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Cell signalling is the communication between cells by means of chemicals for co-ordination between cells.
There are three main types of cell signalling:
- The receptor acts as an ion channel
- The receptor activates a G-protein
- The receptor acts as an enzyme
Although there are three types of cell signalling the basics remain the same.
A signal molecule (this could be a hormone) attaches to a receptor molecule in the plasma membrane (a protein or glycoprotein) . If the two have a complimentary shape, (the signal molecule fits the receptor molecule, like a lock and key) this will bring about a response in the cell. Each signal molecule has a specific receptor, this is how the cell decides which reaction or response is appropriate.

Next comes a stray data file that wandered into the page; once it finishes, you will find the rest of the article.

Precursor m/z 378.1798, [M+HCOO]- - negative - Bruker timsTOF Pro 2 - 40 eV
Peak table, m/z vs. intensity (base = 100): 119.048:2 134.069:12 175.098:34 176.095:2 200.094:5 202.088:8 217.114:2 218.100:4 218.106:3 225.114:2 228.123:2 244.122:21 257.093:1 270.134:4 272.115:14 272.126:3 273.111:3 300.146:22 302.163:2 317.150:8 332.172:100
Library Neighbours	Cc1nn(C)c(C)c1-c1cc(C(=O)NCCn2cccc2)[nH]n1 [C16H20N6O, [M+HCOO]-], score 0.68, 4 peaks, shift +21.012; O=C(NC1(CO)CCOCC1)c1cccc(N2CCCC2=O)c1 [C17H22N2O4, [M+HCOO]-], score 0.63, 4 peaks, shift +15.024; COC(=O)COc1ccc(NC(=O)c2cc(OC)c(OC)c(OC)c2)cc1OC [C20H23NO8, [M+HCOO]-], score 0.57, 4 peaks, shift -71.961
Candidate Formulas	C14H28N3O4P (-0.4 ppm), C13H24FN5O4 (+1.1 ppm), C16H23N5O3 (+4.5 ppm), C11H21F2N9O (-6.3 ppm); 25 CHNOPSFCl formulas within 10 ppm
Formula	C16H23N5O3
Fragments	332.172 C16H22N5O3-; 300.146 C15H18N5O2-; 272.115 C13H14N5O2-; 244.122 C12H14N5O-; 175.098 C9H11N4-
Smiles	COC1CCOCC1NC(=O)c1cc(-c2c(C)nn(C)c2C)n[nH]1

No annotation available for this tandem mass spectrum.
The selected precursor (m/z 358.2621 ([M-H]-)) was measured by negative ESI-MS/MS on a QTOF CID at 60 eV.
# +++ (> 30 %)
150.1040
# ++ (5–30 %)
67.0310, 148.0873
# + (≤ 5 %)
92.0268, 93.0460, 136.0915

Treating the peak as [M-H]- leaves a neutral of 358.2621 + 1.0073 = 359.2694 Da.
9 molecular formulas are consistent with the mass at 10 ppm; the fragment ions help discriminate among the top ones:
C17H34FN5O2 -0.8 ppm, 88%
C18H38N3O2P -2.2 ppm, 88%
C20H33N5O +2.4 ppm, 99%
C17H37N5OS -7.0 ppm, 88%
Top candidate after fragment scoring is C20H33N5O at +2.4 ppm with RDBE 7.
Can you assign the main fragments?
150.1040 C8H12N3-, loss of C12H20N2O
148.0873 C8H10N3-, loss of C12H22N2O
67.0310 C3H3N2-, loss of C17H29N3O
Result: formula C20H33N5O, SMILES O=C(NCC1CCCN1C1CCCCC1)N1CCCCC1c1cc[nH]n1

The receptor acts as an ion channel
In this method the signal molecule attaches to a receptor in this case a channel protein this changes the shape of the channel opening it and allowing ions into the cell. This brings about a response.
The receptor activates a G-protein
In this the signal molecule attaches to the receptor in the plasma membrane, this activates a G-protein inside the cell. This in turn activates an enzyme which brings about a reaction inside the cell.
The receptor acts as an enzyme
In this third type of cell signalling the receptor is an enzyme in 2 parts. The signal molecule slots into both parts of the receptor, creating one active enzyme. This enzyme brings about a reaction inside the cell.